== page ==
Most large corporations place huge demands on the world’s energy resources. New technology, however, is providing them with multiple ways to cut their power needs.
In these times of heightened environmental awareness, it is not uncommon to hear corporate heavyweights like BP and Shell being lambasted by non-governmental organizations (NGOs) for flouting environmental and social guidelines and their involvement in controversial projects such as the construction of oil pipelines. Oil companies and the banks that finance these projects have been forced to address environmental and social issues, not least through the application of the Equator Principles, a voluntary set of guidelines for assessing and managing environmental and social risks in project financing deals worth $50 million or more.
Companies that operate plants such as cement kilns, oil refineries and power stations have also felt the heavy hand of consumers’ and policymakers’ corporate social responsibility expectations. The EU’s Emissions Trading Scheme (ETS) requires 12,000 installations and high carbon emitters throughout Europe to reduce their carbon dioxide emissions in the period from 2005 to 2012. These companies are trying to reduce their greenhouse gas emissions through tradable market instruments for investing in renewable energy sources.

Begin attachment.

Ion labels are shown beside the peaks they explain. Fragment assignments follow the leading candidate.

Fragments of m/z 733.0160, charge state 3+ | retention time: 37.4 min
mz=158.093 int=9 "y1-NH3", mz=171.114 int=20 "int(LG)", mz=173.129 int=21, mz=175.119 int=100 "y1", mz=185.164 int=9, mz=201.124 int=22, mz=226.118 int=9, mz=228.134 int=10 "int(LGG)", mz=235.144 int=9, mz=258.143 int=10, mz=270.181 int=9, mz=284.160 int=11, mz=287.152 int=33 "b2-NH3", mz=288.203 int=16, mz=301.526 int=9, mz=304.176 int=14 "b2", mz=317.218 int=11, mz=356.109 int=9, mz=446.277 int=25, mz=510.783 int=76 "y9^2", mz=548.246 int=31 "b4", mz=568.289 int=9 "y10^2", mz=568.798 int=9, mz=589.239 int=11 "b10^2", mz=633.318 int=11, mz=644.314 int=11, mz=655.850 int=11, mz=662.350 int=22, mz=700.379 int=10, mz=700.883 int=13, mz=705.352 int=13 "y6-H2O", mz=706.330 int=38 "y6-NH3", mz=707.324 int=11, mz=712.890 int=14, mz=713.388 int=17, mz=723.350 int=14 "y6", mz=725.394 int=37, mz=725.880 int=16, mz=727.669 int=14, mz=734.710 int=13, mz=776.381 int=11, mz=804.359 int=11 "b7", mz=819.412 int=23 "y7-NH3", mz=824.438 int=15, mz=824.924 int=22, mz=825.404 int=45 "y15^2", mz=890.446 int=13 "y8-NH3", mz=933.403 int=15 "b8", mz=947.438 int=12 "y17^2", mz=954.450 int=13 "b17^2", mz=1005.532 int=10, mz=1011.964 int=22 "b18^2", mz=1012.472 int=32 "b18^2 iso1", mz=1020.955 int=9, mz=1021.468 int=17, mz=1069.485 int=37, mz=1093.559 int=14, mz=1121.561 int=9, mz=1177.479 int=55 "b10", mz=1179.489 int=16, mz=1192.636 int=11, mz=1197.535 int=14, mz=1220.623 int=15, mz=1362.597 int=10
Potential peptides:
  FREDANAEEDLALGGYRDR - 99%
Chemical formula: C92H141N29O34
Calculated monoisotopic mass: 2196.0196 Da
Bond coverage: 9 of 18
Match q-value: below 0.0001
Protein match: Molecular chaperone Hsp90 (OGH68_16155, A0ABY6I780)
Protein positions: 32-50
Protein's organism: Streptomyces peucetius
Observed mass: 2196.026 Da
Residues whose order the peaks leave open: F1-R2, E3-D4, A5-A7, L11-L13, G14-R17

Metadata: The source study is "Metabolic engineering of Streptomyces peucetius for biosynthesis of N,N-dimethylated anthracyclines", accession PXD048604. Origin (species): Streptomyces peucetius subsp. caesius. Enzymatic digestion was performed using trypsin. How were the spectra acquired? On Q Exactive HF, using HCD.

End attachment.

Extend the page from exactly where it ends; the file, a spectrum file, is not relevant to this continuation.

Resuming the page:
To help companies comply with the ETS, Natsource, one of the first funds established to trade in greenhouse gas emission reductions, established a Greenhouse Gas Credit Aggregation Pool, which provides a group of 26 buyers with cost-effective emission reductions. Dirk Forrister, managing director, Natsource, says that, by purchasing renewable energy certificates (RECs) or renewable obligation certificates (ROCs) as environmental credits for renewable energy generation, companies are able to achieve compliance with Renewable Portfolio Standard programs. These programs aim to increase the development of renewable energy in countries such as the United States, the United Kingdom, Italy and Sweden. In this way, Forrister says, the investment prospects for renewable energy sources are raised, particularly for those companies that have historically found the cost of investing in renewables prohibitive.